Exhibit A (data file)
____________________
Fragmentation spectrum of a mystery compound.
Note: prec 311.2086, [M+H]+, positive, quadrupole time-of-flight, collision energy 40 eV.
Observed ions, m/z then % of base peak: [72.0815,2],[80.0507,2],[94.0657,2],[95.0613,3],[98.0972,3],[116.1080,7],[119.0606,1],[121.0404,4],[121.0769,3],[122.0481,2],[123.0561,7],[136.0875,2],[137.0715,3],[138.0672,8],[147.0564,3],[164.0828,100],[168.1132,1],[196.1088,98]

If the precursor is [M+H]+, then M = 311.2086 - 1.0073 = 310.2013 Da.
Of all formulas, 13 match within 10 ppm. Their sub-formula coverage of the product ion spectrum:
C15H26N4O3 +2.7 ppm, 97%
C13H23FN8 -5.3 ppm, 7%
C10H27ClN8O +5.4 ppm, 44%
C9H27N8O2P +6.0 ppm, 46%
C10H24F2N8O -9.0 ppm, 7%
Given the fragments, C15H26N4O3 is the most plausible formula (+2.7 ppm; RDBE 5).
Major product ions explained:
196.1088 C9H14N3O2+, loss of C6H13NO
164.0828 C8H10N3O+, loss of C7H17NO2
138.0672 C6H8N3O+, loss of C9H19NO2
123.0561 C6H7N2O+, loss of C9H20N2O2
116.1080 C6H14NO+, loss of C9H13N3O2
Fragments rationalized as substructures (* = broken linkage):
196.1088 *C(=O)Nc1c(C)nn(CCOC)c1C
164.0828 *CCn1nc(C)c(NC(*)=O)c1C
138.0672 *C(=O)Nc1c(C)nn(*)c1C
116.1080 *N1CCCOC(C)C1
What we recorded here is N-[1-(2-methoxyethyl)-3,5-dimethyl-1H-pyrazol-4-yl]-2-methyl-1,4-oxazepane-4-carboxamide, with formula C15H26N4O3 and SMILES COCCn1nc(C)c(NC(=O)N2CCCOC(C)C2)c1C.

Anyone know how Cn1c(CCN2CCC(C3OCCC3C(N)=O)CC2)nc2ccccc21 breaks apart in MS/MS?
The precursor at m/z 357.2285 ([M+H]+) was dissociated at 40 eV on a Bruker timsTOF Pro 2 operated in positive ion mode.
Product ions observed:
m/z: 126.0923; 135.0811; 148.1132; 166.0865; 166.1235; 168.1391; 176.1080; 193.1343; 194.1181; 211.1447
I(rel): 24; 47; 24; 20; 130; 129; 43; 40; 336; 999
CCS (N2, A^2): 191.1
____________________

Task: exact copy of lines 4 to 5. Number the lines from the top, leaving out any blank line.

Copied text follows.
If the precursor is [M+H]+, then M = 311.2086 - 1.0073 = 310.2013 Da.
Of all formulas, 13 match within 10 ppm. Their sub-formula coverage of the product ion spectrum: